6 Maria Atkinson Global Head, Sustainability Lend Lease Robert McNamara Chief Executive Officer Lend Lease Americas Meg McDonald Chief Executive Officer Low Carbon Australia Andrew Powell Chief Financial Officer Low Carbon Australia Laura Kissack Regional Property Director Macquarie Bank Tony Malkin Chief Executive Officer Malkin Properties Makoto Arai Portfolio Manager MGPA Japan LLC Kazufumi Takeuchi Senior Analyst, Equity Research Mitsubishi UFJ Morgan Stanley Securities Toshiyuki Sanada Hong Kong Office Chief Representative Mori Building Co Ltd Christopher Hill Partner Norton Rose Group Michael Guntersdorf Head of Acquisition OFB Projektentwicklung GmbH Peter Verwer President Property Council of Australia Georg Allendorf Managing Director RREEF Germany Craig Sparrow Head of UK Green Business Skanska Ross Sayers Head of Operations, UK Green Business Skanska William Flemming President and Chief Executive Officer Skanska USA Building Amanda Steele National Sustainability Manager, Commercial Property Stockland Takehito Yamada Deputy General Manager Sumitomo Realty and Development Co Ltd Steve Gossett Jr. Vice-President Transcend Equity Development Corp. Sean Patrick Neill Managing Director Transcend Equity Development Corp. Matthew Lown Partner Tuffin Ferraby Taylor Michael Loose Head of Construction and Development UBS Real Estate Eric Frappier Senior Asset Manager Union Investment Real Estate Asia Pacific PTE Ltd Paul McNamara Director and Head of Research PRUPIM; Co-Chair, Property Working Group United Nations Environment Programme Finance Initiative Paul Clements-Hunt Head of Unit United Nations Environment Programme Finance Initiative Marenglen Gjonaj Programme Officer, Property Green/Economy Initiative, United Nations Environment Programme Finance Initiative George Hernandez Building Technologies Programme, Better Buildings Initiative United States Department of Energy Joseph Hagerman Senior Technical Advisor, Better Buildings Programme, Energy Efficiency United States Department of Energy Jean Lupinacci Chief, ENERGY STAR Commercial and Industrial Branch United States Environmental Protection Agency Graeme Newell Professor of Property Investment University of Western Sydney Sukanya Paciorek Vice-President, Corporate Sustainability Vornado Realty Trust Roger Walker Director Walker EcoStrategies Gailius Draugelis Senior Energy Specialist, Clean Air Program Manager World Bank The World Economic Forum thanks Arup for their support as Knowledge Partner for the Retrofit Finance and Investing Project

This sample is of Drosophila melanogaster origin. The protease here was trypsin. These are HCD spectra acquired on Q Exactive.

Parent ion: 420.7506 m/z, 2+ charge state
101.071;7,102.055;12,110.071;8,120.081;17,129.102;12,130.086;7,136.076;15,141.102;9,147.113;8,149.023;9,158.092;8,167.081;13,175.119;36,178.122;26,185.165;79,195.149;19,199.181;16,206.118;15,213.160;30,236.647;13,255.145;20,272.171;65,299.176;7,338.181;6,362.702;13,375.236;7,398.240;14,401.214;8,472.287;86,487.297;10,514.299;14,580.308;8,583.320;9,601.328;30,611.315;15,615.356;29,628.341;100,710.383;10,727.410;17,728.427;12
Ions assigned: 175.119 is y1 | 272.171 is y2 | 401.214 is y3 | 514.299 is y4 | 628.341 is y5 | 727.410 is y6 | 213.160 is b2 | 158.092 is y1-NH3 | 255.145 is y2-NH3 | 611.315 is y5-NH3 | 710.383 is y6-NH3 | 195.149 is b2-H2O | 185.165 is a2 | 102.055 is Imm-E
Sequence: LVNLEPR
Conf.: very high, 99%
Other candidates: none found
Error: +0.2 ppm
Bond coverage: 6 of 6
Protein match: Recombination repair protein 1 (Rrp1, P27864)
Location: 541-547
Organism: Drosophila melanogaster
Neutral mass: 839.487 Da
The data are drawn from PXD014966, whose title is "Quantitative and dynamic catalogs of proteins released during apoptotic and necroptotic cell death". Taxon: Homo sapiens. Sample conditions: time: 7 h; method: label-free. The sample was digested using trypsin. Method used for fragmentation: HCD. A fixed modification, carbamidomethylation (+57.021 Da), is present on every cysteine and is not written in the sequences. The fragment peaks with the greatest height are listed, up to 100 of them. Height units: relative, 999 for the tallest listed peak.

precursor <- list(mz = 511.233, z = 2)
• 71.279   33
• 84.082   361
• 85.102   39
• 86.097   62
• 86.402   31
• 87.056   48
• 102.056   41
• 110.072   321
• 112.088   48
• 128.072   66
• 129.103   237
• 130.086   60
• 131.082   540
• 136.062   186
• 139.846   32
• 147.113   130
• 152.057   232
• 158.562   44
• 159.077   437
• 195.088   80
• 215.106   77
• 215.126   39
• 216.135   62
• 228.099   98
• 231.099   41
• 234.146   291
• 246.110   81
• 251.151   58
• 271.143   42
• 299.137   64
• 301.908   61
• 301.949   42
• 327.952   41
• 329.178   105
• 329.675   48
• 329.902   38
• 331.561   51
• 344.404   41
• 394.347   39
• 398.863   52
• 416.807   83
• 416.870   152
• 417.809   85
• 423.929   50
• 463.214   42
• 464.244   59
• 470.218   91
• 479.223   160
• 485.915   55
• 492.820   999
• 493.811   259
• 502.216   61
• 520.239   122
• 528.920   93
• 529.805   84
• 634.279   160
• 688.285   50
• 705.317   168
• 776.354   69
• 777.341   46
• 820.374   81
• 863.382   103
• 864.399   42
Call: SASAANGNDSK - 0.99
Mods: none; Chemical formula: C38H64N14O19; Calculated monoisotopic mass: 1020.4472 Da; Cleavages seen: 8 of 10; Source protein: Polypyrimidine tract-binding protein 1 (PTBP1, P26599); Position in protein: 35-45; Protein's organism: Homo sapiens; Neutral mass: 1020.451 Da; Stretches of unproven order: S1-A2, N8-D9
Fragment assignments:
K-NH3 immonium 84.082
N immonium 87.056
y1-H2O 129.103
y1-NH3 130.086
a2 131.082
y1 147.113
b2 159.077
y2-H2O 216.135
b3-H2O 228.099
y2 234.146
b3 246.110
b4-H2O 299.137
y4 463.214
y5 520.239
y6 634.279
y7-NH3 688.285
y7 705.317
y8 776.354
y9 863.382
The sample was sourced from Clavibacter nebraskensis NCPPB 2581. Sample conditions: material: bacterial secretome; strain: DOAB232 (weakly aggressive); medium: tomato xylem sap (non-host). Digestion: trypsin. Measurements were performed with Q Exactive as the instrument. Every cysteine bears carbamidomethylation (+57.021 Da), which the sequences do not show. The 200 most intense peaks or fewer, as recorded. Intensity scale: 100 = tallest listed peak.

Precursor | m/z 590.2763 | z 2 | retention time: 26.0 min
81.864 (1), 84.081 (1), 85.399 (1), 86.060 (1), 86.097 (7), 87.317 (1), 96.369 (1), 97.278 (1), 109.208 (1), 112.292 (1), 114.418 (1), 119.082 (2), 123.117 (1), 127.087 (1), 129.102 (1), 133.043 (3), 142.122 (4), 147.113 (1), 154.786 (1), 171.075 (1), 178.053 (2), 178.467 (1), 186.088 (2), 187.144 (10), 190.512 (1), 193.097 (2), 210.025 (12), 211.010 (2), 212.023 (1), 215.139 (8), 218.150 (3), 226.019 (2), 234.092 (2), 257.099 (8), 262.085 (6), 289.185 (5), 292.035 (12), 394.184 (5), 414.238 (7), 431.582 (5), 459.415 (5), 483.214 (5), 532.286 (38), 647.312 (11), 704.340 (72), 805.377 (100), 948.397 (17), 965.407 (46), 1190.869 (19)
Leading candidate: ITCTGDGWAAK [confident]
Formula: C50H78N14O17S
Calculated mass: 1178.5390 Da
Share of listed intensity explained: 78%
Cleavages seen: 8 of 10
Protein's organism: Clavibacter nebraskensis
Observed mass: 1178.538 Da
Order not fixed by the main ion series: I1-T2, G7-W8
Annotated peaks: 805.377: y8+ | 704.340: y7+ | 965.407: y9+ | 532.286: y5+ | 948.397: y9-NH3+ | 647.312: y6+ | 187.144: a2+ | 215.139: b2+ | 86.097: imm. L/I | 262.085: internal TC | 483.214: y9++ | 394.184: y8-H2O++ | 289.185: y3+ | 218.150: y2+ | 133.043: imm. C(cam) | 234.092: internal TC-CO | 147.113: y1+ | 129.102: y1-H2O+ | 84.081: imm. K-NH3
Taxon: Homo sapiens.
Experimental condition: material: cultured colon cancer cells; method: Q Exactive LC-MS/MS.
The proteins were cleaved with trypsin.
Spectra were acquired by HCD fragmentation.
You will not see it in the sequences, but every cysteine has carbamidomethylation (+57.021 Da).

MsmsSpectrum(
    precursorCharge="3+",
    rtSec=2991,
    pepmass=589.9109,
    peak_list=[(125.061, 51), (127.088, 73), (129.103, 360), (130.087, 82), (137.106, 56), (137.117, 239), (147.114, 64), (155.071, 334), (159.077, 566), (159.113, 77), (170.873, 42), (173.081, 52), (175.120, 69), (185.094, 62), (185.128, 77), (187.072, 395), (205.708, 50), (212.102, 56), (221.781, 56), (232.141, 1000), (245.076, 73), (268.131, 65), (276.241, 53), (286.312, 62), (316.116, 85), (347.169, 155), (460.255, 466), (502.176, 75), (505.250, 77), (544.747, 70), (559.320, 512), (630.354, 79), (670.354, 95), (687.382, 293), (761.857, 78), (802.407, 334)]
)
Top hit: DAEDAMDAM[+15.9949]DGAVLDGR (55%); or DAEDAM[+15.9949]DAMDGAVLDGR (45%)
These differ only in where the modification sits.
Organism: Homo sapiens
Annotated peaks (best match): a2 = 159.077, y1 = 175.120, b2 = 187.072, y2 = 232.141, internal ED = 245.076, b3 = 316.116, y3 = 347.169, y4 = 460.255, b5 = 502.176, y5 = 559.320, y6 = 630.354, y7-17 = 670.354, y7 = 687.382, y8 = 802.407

7 Foreword Government and corporate leaders around the world have a shared interest in enhancing energy efficiency in commercial buildings. For national and city governments, reducing energy means reducing carbon dioxide emissions and easing the strain on power plants. For businesses, conservation saves money in the short term and helps ensure energy security over the long term. Business and government leaders also share an interest in avoiding climate change. The Carbon Disclosure Project s recent Global Report on C40 Cities noted that 43% of cities are already dealing with the effects of climate change and 79% report that climate change could hinder the ability of businesses to operate in their cities. Any successful approach to combating climate change must include commercial buildings, which are responsible for approximately 30% of greenhouse gas emissions worldwide and, in some countries, 70% of electrical consumption. Nearly one-half of all energy consumed by buildings could be avoided with new energy-efficient systems and equipment, and the energy savings would exceed the cost of upgrades, generally within five years or less. Despite the confluence of public and business interest, however, retrofits are not occurring on the scale warranted by the urgency of the need. Several complex financial and logistical issues must be addressed through effective public-private collaboration and innovative thinking. This report provides clear insight into the opportunities and barriers to success, and suggests effective public policy measures to drive increased energy performance in commercial buildings. Its recommendations should be a call to arms for every country and city concerned about the threat of climate change, and also for property owners who want to remain cost-competitive in the face of rising energy costs. Colin Dyer President and Chief Executive Officer Jones Lang LaSalle Chair, World Economic Forum Retrofit Finance & Investing Project 7